Adventist Church in Norway Formally Responds to General Conference "Unity" Document

A Statement by the Norwegian Union Conference Leaders, released on the union's website today: The document A Study of Church Governance and Unity published recently by the General Conference Secretariat seeks, it claims, to develop unity in the Seventh-day Adventist Church. The document has a number of weaknesses and is likely to contribute to the splitting of the church over the issue of equality for women in ministry. An attempt to coerce unions to comply with General Conference Working Policy is likely to set in motion a series of uncontrollable and unpredictable events.

Oversimplification A major weakness of the lengthy document from the Secretariat is over simplification of the issue under consideration: the Adventist church’s approach to the ordination of women. The basic assumption on which the argument of the document is based, is this: Unity can only be achieved by getting deviant unions in line with General Conference Working Policy.

It is understandable that the General Conference Secretariat, whose function is to ensure that Seventh-day Adventist entities follow the General Conference Working Policy, writes only in terms of policy compliance, but it is a dangerous oversimplification based on pragmatic rather than moral and spiritual considerations.

Those unions which have ordained female pastors or stopped ordaining altogether, do so because they are convinced that the Bible tells them to treat men and women equally. Their decisions are not grounded in policy, but in spiritual and moral obligation.

The document does not properly take into account the theological understanding that has motivated unions to a course of action different to the stipulations of the Working Policy. This failure in understanding means that the document will not actually provide a basis for stronger unity, but rather the contrary.

The work of the Theology of Ordination Study Committee (TOSC) ended by presenting two opposite understandings of the biblical material on the ordination of women. When a worldwide church study of ordination concluded that both views are legitimate, it is futile now to call upon Working Policy to deny that diversity.

Diversity Section III of the document discusses “Diversity, Union and Authority” and states: “In the Bible, diversity is a positive quality, not a negative one” (p. 10). The same is true in the writings of Ellen G. White. The document goes on to raise the question of how the limits to diversity are to be defined. The Secretariat proposes the principle that decisions on the limits of diversity should be defined “collectively and collaboratively, not unilaterally.” (p. 12).

The document considers the early church council in Jerusalem (Acts 15) saying it “is significant almost as much for its process as for the theological decision that resulted.” (p 13). The document ignores the fact that there are two major factors for the success of the decision at the Jerusalem council. One factor was how the Holy Spirit lead to positions they previously held unthinkable as well as working mightily among gentiles. In the council, Peter told how he was asked to visit Cornelius, and Paul and Barnabas witnessed concerning their work among gentiles. The second major factor was the apostles’ brave leadership of guiding the church into a totally new understanding of Scripture, making room for different practices in the church.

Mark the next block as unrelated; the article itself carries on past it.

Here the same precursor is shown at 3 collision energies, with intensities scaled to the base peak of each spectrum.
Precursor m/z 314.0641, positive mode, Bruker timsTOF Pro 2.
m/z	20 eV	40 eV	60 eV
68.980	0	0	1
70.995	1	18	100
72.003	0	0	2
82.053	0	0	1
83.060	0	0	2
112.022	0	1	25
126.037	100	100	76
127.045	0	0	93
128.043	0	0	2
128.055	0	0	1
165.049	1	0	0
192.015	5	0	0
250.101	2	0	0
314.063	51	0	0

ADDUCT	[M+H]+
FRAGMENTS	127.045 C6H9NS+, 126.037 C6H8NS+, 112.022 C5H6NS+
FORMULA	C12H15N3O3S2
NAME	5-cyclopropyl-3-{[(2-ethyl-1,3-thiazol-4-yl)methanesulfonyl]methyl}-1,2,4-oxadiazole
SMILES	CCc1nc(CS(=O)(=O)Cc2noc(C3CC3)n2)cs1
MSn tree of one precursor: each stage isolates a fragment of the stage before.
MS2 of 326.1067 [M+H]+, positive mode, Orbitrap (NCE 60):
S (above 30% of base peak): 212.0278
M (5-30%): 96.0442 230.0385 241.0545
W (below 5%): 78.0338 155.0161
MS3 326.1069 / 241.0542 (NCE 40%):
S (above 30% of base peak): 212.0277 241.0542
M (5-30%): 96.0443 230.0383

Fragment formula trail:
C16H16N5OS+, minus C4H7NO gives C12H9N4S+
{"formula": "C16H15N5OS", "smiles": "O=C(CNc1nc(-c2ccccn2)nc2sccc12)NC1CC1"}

In the Old Testament, God had prescribed a manner of worship and from their plain reading of the Scriptures, the Jews had drawn the conclusion that “it was improbable that He would ever authorize a change in any of its specifications.” (AA 189). Still the leadership of the church helped members to a broadened view. Ellen G. White says: “the very existence of the Church” depended on this decision (AA 192).

At the General Conference Session in San Antonio in 2015, the Seventh-day Adventist Church decided to deny the principle that guided the Jerusalem Council and made it a success. The work of the Holy Spirit through female pastors in China was not mentioned. Delegates decided against diversity in the practice of ordination. Previously, in the years while TOSC did its work, the General Conference leadership had followed a strategy of conspicuous silence regarding how to handle diversity. The General Conference behaved very differently from the apostles at the Jerusalem council, providing no leadership to the church on a very divisive issue. We believe that the General Conference leadership must take responsibility for its failure to reach a decision that would create the possibility for different practices to exist harmoniously, side by side within the church. Because of the “no-vote” in San Antonio, we are now in a much more difficult situation than we were in prior to San Antonio.

Need for leadership to lead The question of ordination of female ministers has undoubtedly been the most divisive and most difficult issue the Seventh-day Adventist Church has faced in recent decades. When facing divisive issues, the church needs competent leadership. However, the General Conference President has made no attempt to create space for divisions and unions to allow ordination of women. The TOSC had not ruled any of the presented views as illegitimate. Therefore there was an obligation for the General Conference leadership to set aside divisive personal convictions and work for a unifying solution.